When we started talking about Haiti, my usually goofy and jocular college homeboy turned gloomy. Every word and every movement a brew of desperation and despair.
When he lived in Haiti in the 1980s, everyone seemed to be poor but at least they had food, he told me. But times have changed and folks are starving—STARVING, he yelled; starving, he continued to say with his inflection toning down.
"My father even called me asking for money," he said in a conversation that took place weeks before the April food riots in Haiti. "And he has never done that because he's the most stubborn person and the most proud person I know."
I remember asking him what he and the rest of the Haitian Diaspora was doing about the problem. The result was a long, drawn-out exchange about whether and how he could have some impact. "They will kill me," I remember him shouting at one point. "The elites will not allow me to do anything for the poor." He told me about an orphanage that was built for homeless kids. "They burnt it down with all the kids in it," he screamed in fury, all the while evoking both powerlessness and hopelessness.
I tried to emphasize that those deplorable acts were intended to take away his will to make change. "Why would you let them take away your will?" I remember asking. Back and forth we went—for hours.
Over the last few months, every time I read another headline, another article and heard another story about the dire situation in Haiti, I thought more and more about this conversation. The more I thought about it, the more I realized that everything I was telling my friend that day I should have been saying to myself. Everything I was chastising the Haitian Diaspora about, I should have been chastising African Americans about as well.
Instead of asking what Haitians abroad are doing, I am now asking what African Americans are doing to lend a helping hand to Haiti? Where is our will to make change?
African Americans should be teeming with urgency to rectify the appalling situation in Haiti, not only because of our Pan-African connection, but also in tribute to the important role that Haiti plays in our own liberation narrative. During the 12-year Haitian Revolution, which began in 1791, Haitian people defeated the local white slave-owners, the soldiers of the French monarchy, an invasion by Spain, and British and French armies each with about 60,000 men—all to gain their freedom, which helped to inspire a 19th century abolitionist movement in the Americas that led to our liberty as well. As W.E.B. Du Bois once wrote, "The red revolt of Haiti struck the knell of the slave trade."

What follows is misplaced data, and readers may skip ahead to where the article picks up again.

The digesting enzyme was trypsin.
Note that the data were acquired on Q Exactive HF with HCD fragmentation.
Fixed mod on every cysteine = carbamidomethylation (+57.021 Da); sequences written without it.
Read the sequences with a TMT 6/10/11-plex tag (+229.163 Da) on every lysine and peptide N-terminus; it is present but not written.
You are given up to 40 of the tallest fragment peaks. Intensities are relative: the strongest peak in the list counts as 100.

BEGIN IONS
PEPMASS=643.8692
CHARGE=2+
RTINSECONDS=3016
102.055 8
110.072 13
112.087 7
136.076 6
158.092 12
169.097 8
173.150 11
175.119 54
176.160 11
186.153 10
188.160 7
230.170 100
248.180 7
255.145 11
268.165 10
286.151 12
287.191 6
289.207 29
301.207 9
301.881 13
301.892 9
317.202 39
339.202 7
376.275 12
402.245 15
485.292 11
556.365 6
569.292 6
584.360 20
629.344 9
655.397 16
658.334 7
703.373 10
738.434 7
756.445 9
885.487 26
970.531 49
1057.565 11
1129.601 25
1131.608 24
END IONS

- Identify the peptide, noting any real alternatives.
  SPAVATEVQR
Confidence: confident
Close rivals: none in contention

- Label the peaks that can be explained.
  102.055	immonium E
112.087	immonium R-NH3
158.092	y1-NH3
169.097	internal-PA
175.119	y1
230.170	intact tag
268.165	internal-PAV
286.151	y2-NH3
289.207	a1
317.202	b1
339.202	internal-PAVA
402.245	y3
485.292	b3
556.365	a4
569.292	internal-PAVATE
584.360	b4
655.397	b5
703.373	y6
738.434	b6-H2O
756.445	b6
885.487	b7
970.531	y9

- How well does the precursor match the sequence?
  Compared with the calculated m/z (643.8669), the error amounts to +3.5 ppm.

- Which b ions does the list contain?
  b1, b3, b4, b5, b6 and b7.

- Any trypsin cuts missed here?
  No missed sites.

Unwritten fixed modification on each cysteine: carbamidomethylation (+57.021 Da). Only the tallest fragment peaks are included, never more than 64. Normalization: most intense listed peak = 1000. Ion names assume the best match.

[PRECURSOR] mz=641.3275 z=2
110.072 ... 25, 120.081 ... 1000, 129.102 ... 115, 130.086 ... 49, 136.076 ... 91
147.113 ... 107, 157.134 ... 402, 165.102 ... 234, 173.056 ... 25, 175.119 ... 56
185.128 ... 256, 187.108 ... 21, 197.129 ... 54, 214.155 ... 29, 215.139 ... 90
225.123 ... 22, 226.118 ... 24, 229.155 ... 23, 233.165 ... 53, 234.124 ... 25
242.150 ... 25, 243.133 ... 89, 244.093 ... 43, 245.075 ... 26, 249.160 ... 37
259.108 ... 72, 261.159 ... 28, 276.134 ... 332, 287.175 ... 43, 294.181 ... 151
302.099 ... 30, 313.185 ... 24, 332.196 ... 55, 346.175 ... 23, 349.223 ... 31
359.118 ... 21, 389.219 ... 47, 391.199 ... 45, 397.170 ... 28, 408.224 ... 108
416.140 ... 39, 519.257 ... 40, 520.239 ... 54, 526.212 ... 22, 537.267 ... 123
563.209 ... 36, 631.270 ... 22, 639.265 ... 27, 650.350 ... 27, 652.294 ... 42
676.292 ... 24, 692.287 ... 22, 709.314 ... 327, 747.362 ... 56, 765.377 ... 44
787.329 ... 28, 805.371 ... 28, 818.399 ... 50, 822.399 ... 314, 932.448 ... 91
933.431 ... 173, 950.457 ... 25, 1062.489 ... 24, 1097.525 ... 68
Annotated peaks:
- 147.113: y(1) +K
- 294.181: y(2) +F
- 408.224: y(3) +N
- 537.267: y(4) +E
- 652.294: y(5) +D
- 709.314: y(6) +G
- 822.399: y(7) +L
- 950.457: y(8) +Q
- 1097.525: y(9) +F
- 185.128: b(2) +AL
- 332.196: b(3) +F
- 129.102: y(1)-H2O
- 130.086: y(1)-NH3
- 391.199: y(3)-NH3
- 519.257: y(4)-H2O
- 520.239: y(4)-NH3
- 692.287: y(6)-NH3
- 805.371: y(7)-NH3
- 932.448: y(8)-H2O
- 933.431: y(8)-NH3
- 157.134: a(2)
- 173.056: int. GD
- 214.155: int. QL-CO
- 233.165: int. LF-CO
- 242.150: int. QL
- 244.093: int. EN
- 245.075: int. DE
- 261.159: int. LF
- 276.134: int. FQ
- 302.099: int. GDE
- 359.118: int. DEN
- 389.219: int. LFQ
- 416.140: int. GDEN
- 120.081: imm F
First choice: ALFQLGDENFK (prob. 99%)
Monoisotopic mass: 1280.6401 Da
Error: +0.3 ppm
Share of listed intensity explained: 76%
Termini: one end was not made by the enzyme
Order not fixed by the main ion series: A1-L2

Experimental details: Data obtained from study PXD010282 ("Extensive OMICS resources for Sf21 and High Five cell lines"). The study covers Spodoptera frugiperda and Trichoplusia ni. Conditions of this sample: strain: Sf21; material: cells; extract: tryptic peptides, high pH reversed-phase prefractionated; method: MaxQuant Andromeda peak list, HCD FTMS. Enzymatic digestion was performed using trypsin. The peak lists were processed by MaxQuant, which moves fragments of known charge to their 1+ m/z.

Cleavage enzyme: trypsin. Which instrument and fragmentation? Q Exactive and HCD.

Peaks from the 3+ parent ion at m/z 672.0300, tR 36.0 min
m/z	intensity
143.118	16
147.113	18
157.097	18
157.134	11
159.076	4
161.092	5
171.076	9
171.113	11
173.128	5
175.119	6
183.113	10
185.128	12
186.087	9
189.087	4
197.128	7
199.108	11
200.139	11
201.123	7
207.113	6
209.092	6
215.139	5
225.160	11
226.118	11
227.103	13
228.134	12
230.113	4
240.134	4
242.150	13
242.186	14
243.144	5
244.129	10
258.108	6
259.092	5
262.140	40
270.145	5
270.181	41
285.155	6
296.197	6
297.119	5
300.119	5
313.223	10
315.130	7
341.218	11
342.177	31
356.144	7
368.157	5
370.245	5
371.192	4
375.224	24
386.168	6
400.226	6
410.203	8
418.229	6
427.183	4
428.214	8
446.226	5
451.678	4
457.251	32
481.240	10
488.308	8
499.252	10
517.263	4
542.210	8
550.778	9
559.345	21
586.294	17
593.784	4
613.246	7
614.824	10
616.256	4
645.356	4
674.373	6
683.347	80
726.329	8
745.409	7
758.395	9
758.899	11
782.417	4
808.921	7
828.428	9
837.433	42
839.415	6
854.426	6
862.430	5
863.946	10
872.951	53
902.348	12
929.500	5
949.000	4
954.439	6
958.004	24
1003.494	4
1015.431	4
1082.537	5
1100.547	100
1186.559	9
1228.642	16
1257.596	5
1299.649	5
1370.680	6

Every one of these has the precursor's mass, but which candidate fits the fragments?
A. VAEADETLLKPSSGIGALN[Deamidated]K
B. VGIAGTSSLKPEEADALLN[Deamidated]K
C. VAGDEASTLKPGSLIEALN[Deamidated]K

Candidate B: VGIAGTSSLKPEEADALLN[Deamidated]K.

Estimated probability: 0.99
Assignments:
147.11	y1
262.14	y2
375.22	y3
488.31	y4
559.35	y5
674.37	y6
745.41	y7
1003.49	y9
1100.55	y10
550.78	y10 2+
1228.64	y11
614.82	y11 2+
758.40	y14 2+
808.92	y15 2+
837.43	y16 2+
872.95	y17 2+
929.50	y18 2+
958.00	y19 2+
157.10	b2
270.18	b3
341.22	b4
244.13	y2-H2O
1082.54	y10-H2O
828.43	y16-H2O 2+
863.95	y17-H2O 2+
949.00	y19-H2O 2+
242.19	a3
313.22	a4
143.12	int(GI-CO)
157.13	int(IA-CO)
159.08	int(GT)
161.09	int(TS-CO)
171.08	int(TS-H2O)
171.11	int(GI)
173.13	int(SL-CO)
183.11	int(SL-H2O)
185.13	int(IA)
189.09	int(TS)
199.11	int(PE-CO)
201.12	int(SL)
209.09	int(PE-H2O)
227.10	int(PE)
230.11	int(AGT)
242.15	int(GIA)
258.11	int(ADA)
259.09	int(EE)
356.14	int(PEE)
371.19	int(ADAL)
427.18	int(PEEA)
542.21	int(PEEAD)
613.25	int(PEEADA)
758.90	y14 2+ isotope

Haiti and Haitian people are part of the African-American liberation story, and black America should focus on rectifying the wrongs in Haiti. In part, we owe the Haitian people our freedom. Now, when they need more help than ever, it is time to pay up.
So what are we doing? The Congressional Black Caucus supported provisions in the Farm Bill, passed over a presidential veto recently, that is supposed to ameliorate the conditions in Haiti. But this is, at best, a short-term solution to a long-term problem created in part by America's agricultural policies, which have undermined "agriculture in developing countries." The U.S.-controlled International Monetary Fund forced Haiti to cut its tariffs and destroy its local food market as a condition for accepting loans in 1986 and 1994. As one writer put it, "Globalised Haiti, no longer able to feed itself, was at the mercy of the world food prices," which have shot up recently, leading to the food crisis in Haiti.
What's needed—what African Americans should be using our political muscle to advocate for—is a program that will make Haiti self-sufficient once again. Haiti should be feeding Haiti. It seems to me that the Farm Bill will not do this, so African Americans should be applying serious pressure to create a bill that will. The desperate cries of poverty in Haiti need to be matched with demands on our government that take on a similarly fevered pitch. People in Haiti are so poor and food prices so high that they have resorted to eating dirt to stay alive. Dirt!
Let me allow you to react to that, as you think about another human being eating dirt as you read this essay. Hopefully, you feel compelled to do something. But then a sense of powerlessness and hopelessness may take away your will just like it did my friend and sometimes does me.
We must remember that these are our liberators being forced to eat dirt! The Haitian people were the flame that grew into a firestorm that burned the chains off of our four million ancestors. I will never forget that flame of humanity. African Americans should never forget that flame. We have a pressing obligation to it.
Ibram Rogers is a doctoral student in African-American studies at Temple University.